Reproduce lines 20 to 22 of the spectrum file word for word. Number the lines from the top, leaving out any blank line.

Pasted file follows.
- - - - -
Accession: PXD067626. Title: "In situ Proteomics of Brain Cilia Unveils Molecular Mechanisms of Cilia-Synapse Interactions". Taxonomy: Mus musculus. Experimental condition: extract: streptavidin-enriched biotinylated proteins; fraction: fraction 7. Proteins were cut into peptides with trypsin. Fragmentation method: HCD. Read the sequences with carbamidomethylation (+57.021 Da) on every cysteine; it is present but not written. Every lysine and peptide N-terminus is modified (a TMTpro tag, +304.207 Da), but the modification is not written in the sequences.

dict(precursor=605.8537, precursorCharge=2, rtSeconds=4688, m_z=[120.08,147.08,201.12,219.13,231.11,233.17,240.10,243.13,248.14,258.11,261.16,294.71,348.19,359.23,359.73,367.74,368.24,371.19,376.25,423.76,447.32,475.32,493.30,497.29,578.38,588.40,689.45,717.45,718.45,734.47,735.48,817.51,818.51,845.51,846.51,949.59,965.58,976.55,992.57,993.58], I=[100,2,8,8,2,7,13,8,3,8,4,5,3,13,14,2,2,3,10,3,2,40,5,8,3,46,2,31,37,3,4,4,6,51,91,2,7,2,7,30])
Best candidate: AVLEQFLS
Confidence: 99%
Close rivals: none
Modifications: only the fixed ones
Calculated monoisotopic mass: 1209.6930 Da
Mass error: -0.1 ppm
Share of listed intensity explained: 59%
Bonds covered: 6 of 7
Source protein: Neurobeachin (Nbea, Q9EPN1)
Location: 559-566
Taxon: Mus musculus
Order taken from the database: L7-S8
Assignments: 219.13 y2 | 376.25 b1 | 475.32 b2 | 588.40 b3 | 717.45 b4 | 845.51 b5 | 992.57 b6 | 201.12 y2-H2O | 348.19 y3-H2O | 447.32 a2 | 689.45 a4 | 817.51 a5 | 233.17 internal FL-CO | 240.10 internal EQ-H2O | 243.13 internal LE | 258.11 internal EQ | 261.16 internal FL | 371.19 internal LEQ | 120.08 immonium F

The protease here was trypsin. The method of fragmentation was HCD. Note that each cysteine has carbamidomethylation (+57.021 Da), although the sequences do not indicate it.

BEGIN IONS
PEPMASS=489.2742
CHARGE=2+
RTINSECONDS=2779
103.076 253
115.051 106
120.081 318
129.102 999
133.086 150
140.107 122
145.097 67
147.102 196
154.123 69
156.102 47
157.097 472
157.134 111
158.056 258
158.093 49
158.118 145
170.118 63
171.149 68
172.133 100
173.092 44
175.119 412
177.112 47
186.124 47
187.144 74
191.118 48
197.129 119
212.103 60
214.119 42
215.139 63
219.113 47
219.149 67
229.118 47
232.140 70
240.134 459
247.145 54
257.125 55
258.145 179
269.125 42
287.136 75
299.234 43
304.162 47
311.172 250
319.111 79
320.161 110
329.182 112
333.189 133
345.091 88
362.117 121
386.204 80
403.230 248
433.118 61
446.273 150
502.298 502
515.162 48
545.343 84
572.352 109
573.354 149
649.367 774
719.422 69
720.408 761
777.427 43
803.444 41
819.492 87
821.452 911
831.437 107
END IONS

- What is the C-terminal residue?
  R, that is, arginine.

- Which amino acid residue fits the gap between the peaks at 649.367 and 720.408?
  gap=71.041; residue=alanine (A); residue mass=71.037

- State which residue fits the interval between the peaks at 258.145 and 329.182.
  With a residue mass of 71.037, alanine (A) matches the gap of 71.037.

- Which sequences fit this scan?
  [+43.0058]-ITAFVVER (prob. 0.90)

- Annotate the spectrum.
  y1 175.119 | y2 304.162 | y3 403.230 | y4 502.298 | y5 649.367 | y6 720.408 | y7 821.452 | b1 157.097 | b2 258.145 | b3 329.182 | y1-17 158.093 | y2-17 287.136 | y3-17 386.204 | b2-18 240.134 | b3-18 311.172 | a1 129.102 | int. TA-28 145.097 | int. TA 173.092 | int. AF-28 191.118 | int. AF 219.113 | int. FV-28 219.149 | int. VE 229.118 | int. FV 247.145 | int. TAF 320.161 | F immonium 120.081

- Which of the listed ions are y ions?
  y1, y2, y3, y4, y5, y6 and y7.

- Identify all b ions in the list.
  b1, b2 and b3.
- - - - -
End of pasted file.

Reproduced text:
RTINSECONDS=2779
103.076 253
115.051 106